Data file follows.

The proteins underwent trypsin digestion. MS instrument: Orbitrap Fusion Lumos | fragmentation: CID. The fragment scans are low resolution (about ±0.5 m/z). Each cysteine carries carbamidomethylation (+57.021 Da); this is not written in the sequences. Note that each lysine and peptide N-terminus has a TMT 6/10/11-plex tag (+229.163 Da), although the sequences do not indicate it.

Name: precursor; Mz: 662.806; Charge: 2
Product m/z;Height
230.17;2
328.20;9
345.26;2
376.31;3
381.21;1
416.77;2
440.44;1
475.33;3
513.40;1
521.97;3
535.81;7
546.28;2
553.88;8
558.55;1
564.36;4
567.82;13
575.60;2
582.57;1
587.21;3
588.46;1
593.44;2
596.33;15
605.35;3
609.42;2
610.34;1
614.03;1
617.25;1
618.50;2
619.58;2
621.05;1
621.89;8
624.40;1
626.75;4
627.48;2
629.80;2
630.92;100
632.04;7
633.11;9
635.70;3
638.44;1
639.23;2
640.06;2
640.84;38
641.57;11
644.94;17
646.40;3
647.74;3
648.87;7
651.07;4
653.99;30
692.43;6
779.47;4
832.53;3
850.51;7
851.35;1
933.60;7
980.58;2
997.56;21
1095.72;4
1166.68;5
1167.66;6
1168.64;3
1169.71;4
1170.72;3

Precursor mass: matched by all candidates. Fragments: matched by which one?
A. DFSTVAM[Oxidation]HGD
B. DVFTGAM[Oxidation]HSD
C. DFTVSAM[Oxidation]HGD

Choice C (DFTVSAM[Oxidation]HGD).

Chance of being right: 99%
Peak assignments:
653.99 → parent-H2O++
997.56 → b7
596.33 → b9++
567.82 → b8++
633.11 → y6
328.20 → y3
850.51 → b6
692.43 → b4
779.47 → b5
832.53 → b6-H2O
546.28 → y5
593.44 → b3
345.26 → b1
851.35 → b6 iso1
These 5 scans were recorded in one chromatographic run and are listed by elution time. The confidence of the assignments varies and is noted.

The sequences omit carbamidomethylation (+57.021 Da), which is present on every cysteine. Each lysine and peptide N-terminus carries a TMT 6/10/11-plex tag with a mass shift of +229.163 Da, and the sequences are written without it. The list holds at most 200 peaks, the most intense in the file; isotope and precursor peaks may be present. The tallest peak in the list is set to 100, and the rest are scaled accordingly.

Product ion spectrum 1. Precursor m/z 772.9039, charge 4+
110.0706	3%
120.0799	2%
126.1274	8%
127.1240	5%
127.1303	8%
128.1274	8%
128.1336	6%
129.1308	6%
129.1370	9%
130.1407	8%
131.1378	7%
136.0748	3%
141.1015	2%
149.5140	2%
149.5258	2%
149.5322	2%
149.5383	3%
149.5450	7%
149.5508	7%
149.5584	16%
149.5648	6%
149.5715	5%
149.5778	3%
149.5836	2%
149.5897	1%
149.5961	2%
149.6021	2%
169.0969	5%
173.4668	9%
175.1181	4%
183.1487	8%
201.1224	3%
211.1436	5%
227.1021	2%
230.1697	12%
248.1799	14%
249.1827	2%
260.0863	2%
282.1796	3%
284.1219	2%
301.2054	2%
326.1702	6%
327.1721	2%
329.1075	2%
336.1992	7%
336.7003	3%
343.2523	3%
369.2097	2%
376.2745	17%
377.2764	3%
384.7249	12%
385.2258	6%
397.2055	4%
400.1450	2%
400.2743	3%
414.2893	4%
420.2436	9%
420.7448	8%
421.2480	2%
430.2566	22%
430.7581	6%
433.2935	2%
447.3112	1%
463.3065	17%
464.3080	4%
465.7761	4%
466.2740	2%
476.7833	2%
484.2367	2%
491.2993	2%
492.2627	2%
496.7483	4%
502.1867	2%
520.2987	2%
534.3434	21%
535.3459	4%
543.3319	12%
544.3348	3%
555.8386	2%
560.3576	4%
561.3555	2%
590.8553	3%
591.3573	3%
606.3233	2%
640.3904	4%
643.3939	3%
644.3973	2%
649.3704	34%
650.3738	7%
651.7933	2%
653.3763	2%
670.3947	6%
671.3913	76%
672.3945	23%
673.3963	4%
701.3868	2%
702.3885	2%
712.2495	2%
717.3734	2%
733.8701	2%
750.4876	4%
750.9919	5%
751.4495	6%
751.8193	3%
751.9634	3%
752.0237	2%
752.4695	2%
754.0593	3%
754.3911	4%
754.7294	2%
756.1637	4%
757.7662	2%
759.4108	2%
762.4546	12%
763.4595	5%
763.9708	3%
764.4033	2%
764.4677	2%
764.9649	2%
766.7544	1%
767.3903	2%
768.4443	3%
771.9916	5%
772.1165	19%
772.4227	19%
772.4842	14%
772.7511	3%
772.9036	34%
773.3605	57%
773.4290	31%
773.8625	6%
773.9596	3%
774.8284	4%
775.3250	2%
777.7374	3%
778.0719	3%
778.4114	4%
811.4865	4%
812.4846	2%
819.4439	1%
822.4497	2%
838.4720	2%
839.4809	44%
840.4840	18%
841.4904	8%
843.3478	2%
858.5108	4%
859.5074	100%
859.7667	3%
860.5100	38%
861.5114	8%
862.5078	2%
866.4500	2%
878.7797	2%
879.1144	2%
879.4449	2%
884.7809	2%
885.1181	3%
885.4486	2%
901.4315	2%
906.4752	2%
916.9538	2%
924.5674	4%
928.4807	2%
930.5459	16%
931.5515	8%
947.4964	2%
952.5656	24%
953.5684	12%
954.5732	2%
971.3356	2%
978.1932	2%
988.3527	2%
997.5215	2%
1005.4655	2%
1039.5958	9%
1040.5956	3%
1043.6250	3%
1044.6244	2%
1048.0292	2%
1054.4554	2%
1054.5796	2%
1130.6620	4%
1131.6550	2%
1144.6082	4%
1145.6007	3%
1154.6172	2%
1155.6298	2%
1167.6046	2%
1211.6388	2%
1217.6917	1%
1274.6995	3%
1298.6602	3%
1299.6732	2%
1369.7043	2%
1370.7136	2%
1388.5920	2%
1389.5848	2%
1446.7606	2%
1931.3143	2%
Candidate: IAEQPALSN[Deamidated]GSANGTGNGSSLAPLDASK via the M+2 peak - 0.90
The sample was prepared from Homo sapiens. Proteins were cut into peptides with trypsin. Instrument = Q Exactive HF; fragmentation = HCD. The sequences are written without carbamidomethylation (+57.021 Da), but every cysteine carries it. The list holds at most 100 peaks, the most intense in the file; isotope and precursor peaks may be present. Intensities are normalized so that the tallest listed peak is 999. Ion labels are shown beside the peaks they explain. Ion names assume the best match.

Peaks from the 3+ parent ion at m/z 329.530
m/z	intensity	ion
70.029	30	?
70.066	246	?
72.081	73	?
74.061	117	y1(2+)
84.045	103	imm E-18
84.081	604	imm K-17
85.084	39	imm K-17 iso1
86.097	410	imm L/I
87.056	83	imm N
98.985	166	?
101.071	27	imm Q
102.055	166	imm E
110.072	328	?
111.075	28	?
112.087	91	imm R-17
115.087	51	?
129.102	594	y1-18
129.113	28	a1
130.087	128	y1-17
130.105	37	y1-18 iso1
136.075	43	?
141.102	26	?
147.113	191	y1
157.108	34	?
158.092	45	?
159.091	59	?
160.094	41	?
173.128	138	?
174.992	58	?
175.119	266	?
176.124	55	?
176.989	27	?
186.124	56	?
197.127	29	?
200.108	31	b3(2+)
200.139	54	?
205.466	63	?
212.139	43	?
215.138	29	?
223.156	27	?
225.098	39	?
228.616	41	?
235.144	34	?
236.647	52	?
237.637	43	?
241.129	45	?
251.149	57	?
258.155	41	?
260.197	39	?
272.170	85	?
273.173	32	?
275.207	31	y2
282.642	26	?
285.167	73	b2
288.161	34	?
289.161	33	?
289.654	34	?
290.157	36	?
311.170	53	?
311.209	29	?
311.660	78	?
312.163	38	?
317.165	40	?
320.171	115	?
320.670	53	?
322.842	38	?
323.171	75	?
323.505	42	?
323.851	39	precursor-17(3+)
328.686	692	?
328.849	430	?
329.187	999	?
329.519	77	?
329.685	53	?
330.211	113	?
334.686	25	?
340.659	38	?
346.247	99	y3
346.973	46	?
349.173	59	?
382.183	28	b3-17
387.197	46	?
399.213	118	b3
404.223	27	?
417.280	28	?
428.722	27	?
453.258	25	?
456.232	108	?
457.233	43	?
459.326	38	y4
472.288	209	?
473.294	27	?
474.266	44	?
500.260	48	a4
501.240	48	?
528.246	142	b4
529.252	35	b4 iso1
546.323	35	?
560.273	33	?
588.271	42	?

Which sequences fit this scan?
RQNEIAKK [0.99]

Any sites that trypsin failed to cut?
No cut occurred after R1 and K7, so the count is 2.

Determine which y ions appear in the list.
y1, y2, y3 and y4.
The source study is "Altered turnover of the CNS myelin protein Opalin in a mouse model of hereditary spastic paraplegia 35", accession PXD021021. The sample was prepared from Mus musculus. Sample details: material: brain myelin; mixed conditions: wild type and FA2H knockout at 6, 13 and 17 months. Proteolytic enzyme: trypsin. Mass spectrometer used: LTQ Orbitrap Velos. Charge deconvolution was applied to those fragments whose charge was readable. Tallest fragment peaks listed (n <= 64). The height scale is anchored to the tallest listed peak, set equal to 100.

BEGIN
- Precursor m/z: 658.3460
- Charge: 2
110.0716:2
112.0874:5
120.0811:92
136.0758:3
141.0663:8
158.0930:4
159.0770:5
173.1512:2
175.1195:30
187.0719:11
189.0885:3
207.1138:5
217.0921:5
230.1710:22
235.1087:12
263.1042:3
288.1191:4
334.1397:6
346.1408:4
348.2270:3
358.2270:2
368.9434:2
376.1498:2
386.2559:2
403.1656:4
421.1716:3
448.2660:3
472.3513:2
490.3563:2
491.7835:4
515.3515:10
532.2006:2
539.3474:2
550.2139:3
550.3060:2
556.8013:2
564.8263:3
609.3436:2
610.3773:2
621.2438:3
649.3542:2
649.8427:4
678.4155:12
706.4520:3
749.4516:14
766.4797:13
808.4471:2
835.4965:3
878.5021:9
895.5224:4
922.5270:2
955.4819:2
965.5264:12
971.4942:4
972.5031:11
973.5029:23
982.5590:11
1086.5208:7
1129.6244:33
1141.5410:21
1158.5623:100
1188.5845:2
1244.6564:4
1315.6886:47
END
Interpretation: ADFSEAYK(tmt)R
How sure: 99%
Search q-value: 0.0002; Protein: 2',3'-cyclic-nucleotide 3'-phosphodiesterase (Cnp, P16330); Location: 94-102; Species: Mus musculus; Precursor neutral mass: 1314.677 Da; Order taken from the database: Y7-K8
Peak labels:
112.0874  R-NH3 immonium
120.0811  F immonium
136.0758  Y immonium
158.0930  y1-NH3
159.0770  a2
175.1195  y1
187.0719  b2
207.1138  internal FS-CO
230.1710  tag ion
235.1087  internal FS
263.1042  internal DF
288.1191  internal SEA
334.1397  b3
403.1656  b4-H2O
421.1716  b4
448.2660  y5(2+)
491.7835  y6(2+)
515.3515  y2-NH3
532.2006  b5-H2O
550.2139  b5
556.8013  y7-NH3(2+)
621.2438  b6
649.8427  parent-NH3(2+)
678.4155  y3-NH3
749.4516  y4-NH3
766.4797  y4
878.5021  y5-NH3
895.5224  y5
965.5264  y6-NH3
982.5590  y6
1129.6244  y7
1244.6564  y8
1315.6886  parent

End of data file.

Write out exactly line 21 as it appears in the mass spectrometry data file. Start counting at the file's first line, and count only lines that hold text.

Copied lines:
582.57;1